Wednesday, July 31, 2013

1307.7767 (Karen Knierman et al.)

Tidal Tails of Minor Mergers II: Comparing Star Formation in the Tidal Tails of NGC 2782    [PDF]

Karen Knierman, Paul Scowen, Todd Veach, Christopher Groppi, Brendan Mullan, Iraklis Konstantopoulos, Patricia M. Knezek, Jane Charlton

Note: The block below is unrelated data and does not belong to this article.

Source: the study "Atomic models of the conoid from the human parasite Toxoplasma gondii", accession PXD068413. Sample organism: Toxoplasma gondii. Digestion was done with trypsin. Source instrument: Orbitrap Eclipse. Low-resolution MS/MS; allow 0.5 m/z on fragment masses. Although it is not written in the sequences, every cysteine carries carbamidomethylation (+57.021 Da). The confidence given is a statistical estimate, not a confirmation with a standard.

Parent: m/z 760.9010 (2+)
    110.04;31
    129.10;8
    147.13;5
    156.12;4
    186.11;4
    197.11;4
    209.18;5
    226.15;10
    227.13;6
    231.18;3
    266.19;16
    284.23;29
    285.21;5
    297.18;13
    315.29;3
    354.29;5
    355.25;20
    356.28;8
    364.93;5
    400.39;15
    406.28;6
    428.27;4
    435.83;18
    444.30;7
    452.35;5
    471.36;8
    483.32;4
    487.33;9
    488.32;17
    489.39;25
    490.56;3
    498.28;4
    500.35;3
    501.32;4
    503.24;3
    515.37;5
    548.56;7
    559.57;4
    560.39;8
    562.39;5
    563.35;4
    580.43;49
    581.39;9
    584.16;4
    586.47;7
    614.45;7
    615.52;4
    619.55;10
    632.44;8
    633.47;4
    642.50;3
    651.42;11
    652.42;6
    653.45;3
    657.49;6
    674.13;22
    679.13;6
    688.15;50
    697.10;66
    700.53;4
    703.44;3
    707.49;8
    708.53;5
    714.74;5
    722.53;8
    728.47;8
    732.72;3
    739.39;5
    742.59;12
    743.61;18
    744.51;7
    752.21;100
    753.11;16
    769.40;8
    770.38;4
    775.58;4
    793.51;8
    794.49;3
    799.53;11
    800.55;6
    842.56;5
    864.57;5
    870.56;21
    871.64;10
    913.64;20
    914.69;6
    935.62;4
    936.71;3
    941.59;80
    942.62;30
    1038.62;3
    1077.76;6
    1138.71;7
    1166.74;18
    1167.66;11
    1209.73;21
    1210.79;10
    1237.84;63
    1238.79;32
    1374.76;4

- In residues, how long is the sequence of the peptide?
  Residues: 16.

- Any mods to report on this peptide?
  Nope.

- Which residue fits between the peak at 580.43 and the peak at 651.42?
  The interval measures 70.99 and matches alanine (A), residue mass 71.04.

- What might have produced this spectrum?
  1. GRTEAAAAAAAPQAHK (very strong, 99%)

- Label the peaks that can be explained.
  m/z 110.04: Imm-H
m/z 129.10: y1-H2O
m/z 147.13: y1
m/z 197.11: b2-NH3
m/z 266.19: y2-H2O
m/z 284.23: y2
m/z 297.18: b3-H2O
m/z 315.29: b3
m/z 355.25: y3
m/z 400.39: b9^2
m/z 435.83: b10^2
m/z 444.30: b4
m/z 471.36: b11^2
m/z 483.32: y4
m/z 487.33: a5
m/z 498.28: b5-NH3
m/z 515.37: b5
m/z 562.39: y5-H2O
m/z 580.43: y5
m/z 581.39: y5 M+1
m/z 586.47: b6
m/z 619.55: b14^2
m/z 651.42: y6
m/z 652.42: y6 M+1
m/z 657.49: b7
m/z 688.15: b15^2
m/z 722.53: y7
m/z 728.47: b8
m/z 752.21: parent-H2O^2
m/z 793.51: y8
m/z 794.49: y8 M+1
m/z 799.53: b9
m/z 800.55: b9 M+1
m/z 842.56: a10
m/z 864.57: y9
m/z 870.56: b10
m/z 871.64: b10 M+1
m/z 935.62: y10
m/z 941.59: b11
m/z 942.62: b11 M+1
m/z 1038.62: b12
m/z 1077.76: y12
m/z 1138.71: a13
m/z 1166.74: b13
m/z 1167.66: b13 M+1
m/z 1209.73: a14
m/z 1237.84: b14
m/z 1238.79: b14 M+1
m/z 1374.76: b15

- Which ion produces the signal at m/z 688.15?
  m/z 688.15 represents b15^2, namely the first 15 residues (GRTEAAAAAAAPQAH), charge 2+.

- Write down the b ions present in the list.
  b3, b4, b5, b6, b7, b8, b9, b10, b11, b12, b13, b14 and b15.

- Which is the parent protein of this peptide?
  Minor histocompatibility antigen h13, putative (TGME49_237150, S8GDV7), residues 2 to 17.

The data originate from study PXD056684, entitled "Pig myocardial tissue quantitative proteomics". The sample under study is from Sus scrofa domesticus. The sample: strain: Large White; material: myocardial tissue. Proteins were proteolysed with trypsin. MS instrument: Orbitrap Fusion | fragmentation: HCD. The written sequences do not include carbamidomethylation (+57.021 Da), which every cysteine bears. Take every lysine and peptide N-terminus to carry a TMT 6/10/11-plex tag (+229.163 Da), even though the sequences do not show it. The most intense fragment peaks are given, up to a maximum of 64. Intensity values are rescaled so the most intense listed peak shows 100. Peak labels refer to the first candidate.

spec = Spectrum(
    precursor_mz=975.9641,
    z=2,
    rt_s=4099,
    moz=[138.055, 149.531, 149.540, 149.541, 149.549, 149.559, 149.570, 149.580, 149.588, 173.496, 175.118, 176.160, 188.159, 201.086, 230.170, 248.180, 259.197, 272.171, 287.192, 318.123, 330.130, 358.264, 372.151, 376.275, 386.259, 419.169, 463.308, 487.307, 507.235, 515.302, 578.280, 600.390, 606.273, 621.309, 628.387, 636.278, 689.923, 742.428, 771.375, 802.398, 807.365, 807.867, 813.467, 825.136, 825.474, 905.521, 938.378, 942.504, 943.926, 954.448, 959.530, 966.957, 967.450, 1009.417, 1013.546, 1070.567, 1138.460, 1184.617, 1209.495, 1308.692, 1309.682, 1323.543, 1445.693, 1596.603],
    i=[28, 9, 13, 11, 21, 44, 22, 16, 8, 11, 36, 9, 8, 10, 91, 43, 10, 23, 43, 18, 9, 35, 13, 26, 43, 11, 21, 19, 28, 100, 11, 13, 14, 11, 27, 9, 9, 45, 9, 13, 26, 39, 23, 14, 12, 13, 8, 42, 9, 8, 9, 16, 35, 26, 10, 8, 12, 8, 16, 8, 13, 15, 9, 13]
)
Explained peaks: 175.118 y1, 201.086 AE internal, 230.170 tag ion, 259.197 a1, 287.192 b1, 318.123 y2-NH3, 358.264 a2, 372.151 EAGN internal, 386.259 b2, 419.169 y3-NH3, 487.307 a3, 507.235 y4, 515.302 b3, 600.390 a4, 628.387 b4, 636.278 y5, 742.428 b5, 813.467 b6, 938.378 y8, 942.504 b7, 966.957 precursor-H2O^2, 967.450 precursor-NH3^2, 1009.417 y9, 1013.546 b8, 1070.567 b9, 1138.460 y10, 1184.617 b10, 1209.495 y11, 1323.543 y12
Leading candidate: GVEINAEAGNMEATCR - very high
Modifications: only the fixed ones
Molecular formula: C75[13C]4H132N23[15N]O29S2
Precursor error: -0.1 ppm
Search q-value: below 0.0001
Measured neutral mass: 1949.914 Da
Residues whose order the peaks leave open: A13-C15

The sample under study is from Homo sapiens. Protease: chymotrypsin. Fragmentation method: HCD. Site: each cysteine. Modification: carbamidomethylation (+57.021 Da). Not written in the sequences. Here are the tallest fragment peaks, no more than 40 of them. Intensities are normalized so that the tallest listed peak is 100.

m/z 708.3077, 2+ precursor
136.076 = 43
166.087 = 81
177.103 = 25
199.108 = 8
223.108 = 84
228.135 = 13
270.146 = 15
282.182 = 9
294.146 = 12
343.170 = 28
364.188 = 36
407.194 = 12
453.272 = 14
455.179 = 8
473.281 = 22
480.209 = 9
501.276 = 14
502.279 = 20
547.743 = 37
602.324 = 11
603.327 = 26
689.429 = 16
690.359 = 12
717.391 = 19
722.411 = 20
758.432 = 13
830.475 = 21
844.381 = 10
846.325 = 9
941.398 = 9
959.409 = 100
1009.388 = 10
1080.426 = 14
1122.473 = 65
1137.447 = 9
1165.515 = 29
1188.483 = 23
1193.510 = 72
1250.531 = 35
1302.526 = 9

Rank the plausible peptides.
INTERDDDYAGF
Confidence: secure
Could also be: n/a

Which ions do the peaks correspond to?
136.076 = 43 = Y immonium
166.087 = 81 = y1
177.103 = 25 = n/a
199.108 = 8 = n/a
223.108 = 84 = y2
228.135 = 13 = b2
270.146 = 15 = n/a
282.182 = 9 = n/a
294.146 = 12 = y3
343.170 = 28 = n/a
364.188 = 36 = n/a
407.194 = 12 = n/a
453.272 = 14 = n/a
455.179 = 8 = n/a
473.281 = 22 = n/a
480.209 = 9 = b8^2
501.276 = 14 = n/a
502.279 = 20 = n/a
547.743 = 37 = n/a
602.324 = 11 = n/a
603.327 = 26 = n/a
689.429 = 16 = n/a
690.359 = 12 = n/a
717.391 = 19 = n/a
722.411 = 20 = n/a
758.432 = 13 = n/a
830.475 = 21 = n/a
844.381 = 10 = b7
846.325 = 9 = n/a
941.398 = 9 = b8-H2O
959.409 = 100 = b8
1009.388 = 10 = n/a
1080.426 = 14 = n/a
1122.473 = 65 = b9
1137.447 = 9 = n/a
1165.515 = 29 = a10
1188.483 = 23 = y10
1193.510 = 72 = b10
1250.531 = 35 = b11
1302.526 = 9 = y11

The peculiar spiral NGC 2782 is the result of a minor merger with a mass ratio ~4:1 occurring ~200 Myr ago. This merger produced a molecular and HI rich, optically bright Eastern tail and an HI-rich, optically faint Western tail. Non-detection of CO in the Western Tail by Braine et al. (2001) suggested that star formation had not yet begun. However, deep UBVR and H-alpha narrowband images show evidence of recent star formation in the Western tail, though it lacks massive star clusters and cluster complexes. Using Herschel PACS spectroscopy, we discover 158 micron [CII] emission at the location of the three most luminous H-alpha sources in the Eastern tail, but not at the location of the even brighter H-alpha source in the Western tail. The Western tail is found to have a normal star formation efficiency (SFE), but the Eastern tail has a low SFE. The lack of CO and [CII] emission suggests the Western tail HII region may have a low carbon abundance and be undergoing its first star formation. The Western tail is more efficient at forming stars, but lacks massive clusters. We propose that the low SFE in the Eastern tail may be due to its formation as a splash region where gas heating is important even though it has sufficient molecular and neutral gas to make massive star clusters. The Western tail, which has lower gas surface density and does not form high mass star clusters, is a tidally formed region where gravitational compression likely enhances star formation.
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